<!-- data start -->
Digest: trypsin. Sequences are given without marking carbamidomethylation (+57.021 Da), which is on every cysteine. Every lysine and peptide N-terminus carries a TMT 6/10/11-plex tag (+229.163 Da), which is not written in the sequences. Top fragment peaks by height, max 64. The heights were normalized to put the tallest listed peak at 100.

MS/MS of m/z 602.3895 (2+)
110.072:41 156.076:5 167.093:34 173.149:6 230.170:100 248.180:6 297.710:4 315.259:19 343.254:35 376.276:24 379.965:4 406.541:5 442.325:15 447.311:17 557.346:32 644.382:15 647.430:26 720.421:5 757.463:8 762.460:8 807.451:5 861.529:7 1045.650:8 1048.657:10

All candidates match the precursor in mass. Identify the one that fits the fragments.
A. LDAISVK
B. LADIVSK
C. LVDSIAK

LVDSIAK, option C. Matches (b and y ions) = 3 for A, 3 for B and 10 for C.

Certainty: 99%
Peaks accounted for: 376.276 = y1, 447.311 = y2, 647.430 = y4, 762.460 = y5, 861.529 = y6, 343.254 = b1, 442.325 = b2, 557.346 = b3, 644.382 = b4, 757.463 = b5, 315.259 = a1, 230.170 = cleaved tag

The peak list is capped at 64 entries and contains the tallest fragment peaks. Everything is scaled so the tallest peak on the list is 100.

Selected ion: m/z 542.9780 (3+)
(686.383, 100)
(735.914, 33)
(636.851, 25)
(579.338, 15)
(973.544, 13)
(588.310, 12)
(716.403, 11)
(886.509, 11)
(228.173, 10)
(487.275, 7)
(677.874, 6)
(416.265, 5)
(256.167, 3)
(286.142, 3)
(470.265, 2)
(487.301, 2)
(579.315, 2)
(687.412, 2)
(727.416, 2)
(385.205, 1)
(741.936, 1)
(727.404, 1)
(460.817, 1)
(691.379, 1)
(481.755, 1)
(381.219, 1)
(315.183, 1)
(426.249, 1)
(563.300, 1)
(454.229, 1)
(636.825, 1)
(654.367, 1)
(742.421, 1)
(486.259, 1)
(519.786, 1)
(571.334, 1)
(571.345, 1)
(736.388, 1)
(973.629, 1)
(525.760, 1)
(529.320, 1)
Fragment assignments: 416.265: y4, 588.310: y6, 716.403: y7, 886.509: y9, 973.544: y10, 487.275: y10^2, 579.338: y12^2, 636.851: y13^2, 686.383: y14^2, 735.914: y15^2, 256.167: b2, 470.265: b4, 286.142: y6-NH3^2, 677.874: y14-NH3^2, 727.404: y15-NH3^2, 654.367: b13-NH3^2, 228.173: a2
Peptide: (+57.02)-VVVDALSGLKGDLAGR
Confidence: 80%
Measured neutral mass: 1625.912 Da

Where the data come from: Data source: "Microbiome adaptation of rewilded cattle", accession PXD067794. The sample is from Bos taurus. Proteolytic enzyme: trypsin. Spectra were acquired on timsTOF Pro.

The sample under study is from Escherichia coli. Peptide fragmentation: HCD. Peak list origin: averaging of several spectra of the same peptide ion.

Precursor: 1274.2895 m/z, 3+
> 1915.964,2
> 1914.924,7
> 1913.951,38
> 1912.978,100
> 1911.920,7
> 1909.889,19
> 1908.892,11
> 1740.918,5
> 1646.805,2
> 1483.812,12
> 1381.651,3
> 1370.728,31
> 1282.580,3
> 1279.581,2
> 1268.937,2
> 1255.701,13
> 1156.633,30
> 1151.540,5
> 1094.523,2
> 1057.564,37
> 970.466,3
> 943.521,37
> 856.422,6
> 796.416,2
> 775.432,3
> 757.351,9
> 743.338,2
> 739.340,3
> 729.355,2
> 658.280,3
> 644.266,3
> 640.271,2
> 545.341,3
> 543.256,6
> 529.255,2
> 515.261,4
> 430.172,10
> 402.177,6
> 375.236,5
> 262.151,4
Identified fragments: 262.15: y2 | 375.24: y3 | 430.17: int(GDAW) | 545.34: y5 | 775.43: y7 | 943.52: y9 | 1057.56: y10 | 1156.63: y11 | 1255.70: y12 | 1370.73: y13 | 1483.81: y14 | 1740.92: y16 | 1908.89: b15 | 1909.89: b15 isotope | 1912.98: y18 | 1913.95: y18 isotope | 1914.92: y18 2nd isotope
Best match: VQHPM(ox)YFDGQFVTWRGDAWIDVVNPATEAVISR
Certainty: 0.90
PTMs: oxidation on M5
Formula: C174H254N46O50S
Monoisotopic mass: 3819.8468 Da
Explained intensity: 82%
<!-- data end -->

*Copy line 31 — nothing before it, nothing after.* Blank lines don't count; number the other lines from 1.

(727.416, 2)